A company's first sale of stock to the public. securities offered in an IPO are
often, but not always, those of young, small companies seeking outside equity capital and a public market for
their stock. Investors purchasing stock in IPOs generally must be prepared to accept very large risks for the
possibility of large gains. IPO's by investment companies (closed-end funds) usually contain underwriting
fees which represent a load to buyers.


initial public offering (IPO)

First offering of stock to the general public.


Manufactured housing securities (MHSs)

Loans on manufactured homes - that is, factory-built or
prefabricated housing, including mobile homes.


Monetarist Rule

Proposal that the money supply be increased at a steady rate equal approximately to the real rate of growth of the economy. Contrast with discretionary policy.


Mortgage-backed securities

securities backed by a pool of mortgage loans.


Mortgage-Backed Securities Clearing Corporation

A wholly owned subsidiary of the Midwest Stock
Exchange that operates a clearing service for the comparison, netting, and margining of agency-guaranteed
MBSs transacted for forward delivery.


Multirule system

A technical trading strategy that combines mechanical rules, such as the CRISMA
(cumulative volume, relative strength, moving average) Trading System of Pruitt and White.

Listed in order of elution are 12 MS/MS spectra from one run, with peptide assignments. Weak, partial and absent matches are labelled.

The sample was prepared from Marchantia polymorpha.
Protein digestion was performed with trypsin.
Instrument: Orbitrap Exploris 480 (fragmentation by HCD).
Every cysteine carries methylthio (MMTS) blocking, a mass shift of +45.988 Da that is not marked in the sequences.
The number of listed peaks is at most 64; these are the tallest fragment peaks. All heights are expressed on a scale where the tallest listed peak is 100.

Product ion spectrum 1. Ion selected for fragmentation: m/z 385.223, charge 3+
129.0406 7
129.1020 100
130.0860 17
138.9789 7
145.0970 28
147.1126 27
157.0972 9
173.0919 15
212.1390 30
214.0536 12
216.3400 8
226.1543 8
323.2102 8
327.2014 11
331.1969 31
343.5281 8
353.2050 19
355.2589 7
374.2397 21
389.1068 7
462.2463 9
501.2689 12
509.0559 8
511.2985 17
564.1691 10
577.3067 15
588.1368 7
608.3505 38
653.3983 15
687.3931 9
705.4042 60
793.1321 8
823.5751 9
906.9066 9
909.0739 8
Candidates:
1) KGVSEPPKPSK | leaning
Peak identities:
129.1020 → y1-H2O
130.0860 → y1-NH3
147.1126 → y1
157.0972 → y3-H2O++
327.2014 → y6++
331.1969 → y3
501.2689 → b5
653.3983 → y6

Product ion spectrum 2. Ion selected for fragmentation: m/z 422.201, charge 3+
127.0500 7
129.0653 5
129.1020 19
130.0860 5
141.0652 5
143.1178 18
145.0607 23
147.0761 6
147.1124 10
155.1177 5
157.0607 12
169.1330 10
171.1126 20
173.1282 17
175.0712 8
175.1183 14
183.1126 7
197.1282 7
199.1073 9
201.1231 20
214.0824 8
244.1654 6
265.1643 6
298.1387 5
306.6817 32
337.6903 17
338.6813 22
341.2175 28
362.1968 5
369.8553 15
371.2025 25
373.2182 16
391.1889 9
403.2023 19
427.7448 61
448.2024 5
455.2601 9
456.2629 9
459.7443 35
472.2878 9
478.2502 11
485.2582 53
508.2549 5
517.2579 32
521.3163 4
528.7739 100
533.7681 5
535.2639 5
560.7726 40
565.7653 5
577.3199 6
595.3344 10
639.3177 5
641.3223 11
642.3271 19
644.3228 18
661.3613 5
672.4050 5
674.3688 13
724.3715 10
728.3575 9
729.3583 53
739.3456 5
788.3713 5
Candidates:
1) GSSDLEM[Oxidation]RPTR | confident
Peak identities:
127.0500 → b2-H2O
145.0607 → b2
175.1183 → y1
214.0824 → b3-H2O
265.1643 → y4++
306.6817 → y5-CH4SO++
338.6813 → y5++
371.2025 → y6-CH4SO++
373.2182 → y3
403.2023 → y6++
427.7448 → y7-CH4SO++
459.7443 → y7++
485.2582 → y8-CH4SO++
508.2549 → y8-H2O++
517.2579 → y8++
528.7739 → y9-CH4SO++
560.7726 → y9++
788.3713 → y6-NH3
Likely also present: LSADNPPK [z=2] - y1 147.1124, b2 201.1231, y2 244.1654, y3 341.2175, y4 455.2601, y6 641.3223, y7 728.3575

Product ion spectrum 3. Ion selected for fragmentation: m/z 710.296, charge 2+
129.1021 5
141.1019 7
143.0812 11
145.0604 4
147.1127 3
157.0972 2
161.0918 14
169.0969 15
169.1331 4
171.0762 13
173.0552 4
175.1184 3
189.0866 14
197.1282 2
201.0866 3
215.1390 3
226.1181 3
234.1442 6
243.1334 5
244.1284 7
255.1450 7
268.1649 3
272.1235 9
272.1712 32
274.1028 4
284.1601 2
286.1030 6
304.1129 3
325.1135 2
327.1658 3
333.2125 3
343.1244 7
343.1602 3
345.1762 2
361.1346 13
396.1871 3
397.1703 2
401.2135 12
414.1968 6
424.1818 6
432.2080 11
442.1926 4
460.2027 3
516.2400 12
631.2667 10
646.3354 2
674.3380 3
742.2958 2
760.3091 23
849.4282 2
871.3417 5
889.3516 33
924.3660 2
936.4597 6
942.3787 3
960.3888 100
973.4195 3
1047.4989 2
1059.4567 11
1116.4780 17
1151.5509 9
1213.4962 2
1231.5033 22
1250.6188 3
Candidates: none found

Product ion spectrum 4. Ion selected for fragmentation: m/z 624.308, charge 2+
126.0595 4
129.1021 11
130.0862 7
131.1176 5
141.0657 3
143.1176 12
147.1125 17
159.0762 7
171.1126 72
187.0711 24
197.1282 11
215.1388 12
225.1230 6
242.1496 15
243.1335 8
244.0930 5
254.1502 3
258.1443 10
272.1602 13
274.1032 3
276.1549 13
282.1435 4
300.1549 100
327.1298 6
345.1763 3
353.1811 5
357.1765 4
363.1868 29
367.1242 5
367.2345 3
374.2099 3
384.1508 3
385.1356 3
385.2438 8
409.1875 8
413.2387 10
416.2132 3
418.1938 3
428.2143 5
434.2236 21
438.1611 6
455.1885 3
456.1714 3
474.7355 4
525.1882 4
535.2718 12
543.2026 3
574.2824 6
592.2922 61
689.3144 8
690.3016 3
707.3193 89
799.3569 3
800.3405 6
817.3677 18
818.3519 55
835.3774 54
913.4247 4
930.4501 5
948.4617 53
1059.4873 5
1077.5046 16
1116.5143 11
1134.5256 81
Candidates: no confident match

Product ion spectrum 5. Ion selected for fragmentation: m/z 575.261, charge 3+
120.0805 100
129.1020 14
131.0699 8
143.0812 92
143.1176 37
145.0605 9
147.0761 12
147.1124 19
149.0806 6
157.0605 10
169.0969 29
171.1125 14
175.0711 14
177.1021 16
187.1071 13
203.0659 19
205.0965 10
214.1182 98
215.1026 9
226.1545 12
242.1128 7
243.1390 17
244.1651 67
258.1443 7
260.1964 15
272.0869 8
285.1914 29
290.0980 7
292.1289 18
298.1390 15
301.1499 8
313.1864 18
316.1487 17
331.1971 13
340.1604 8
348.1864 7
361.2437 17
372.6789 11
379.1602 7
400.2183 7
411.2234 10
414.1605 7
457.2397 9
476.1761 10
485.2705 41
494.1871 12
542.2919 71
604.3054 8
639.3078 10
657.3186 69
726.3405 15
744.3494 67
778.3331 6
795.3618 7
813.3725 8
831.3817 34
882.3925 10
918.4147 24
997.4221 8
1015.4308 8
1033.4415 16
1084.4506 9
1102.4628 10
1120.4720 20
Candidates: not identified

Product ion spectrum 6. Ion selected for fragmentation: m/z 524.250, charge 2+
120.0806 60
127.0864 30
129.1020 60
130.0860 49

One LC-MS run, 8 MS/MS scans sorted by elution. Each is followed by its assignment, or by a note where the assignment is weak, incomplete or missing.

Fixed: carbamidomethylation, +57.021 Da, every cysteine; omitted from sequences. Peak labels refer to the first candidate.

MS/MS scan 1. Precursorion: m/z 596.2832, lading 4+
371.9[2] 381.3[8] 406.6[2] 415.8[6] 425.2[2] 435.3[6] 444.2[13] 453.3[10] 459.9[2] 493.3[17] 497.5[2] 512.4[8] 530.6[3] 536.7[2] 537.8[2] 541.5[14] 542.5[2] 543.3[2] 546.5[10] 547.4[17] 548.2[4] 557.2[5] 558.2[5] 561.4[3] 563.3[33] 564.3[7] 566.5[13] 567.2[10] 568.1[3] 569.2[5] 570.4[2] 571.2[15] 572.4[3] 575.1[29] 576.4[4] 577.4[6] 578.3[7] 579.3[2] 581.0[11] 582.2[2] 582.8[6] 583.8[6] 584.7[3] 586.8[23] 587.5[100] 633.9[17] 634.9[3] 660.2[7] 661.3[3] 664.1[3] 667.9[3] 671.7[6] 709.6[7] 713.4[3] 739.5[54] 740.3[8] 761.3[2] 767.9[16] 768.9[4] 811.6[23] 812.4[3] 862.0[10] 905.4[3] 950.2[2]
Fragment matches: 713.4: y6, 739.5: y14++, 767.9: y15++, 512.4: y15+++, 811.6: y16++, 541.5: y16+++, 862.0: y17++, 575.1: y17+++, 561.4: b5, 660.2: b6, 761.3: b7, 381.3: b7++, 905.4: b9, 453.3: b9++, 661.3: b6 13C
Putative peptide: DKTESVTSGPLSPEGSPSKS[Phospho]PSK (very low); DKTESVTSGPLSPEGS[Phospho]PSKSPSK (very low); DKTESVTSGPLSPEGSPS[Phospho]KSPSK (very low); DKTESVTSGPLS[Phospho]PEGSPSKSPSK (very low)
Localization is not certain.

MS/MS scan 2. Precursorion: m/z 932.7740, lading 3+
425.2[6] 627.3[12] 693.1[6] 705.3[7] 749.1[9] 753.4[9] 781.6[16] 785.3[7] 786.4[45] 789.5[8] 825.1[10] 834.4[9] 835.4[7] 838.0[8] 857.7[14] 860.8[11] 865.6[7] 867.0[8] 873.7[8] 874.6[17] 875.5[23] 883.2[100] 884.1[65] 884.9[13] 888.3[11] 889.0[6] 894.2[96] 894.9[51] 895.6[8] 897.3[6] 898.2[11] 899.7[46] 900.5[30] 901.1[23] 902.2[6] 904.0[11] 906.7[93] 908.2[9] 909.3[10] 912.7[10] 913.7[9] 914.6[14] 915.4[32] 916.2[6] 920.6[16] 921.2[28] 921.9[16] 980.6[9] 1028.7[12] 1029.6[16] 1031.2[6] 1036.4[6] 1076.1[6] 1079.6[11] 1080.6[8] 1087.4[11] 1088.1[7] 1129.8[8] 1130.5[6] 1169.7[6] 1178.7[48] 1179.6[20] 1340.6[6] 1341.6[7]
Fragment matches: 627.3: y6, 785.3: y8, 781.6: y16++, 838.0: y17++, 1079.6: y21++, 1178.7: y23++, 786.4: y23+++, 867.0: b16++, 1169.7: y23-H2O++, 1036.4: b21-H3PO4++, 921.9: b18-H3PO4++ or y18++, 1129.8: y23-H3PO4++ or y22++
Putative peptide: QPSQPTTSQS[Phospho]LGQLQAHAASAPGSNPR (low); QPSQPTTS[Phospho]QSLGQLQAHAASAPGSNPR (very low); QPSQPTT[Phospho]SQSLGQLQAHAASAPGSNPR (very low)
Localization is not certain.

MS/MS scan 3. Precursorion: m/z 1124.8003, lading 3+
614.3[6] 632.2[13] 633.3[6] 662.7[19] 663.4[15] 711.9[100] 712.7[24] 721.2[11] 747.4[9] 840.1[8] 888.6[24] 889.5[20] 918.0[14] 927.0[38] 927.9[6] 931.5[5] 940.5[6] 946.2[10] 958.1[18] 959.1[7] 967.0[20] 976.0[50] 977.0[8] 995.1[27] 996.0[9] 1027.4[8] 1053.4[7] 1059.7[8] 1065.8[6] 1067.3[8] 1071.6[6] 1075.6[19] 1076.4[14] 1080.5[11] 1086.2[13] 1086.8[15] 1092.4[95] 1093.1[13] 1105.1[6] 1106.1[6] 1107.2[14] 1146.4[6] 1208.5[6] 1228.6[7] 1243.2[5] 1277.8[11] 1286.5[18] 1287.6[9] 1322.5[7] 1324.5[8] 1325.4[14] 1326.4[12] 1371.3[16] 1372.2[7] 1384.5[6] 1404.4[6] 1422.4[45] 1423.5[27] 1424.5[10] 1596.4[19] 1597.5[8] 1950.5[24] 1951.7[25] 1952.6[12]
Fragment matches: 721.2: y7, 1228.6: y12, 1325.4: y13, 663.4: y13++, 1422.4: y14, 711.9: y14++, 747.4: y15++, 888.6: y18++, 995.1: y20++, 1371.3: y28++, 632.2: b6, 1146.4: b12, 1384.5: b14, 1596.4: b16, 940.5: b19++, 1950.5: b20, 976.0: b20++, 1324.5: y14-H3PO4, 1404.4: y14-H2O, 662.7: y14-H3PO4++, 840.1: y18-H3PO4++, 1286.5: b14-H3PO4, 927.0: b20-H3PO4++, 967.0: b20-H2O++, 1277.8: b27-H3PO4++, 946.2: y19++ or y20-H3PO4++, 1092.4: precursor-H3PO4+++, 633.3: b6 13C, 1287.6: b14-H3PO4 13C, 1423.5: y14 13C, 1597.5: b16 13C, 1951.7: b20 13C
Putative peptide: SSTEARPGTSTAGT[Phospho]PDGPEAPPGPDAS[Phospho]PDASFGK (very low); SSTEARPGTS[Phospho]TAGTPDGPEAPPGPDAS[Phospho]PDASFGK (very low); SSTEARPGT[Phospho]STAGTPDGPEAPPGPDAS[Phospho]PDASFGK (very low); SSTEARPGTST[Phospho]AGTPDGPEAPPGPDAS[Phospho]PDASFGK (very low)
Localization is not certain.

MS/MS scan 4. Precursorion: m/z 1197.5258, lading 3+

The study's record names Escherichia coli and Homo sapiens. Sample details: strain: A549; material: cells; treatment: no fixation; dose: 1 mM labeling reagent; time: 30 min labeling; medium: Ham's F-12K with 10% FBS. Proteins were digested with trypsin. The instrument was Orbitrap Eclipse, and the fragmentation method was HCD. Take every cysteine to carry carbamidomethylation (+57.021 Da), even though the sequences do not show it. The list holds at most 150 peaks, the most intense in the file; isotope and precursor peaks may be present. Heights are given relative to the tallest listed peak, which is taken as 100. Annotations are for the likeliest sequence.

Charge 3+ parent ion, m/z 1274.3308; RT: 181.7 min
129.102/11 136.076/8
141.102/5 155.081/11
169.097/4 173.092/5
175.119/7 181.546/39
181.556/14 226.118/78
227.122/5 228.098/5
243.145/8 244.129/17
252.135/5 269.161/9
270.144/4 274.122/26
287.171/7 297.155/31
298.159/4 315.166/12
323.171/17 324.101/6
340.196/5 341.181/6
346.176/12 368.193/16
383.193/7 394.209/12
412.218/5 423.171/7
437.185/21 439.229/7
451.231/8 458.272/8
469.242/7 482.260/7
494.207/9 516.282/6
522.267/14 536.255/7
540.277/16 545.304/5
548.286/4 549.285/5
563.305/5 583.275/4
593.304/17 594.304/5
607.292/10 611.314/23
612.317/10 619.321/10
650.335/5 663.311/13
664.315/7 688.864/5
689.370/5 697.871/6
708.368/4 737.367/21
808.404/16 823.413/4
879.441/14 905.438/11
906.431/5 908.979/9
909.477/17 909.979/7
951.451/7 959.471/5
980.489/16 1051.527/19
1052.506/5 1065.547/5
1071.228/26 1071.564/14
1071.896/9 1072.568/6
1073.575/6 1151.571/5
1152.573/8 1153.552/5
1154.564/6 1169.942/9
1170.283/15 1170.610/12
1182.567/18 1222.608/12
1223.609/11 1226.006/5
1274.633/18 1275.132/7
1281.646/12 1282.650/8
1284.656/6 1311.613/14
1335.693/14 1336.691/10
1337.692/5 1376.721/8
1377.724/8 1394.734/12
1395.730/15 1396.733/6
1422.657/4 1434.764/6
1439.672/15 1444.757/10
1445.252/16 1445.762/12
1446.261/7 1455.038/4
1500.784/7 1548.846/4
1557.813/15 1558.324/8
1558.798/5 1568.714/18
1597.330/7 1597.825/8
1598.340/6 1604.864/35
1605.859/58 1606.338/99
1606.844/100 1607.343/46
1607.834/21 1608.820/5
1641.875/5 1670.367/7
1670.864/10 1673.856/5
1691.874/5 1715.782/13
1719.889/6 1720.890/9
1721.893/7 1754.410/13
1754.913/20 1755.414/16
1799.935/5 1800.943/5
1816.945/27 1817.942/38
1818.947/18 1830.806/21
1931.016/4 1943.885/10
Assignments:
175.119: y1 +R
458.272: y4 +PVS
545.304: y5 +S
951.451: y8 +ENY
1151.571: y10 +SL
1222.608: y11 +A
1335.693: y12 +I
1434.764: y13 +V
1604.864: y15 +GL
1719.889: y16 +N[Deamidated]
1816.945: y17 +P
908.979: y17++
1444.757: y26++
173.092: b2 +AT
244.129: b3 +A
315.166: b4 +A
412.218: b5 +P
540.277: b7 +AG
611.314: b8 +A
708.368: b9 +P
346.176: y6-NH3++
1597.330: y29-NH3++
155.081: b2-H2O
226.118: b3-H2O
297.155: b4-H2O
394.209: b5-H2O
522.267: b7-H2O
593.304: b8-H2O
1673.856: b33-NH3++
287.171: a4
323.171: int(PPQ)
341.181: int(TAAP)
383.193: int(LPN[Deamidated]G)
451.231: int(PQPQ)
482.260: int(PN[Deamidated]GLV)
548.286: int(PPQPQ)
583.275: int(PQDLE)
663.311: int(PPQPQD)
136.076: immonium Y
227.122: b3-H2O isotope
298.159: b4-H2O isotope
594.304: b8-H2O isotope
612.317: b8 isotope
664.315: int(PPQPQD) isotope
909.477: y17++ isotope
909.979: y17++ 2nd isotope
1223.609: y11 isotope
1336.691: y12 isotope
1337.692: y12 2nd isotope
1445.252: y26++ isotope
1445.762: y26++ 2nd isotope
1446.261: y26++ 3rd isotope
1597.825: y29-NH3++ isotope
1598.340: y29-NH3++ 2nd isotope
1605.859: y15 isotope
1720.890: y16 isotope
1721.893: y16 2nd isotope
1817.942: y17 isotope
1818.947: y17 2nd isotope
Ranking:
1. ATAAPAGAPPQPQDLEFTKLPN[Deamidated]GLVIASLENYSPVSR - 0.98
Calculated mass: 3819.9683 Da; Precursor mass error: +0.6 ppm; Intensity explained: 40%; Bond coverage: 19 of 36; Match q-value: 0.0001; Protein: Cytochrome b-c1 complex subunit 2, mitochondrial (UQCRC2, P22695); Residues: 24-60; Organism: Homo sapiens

Net present value rule

An investment is worth making if it has a positive NPV. Projects with negative NPVs
should be rejected.


Pass-through securities

A pool of fixed-income securities backed by a package of assets (i.e. mortgages)
where the holder receives the principal and interest payments. Related: mortgage pass-through security


PSA Image 3

Policy Rule

A formula for determining policy. Contrast with discretionary policy.



Project loan securities

securities backed by a variety of FHA-insured loan types - primarily multi-family
apartment buildings, hospitals, and nursing homes.


Public Debt

See national debt.


Public offering

The sale of registered securities by the issuer (or the underwriters acting in the interests of the
issuer) in the public market. Also called public issue.


Public offering

The sale of new securities to the investing public.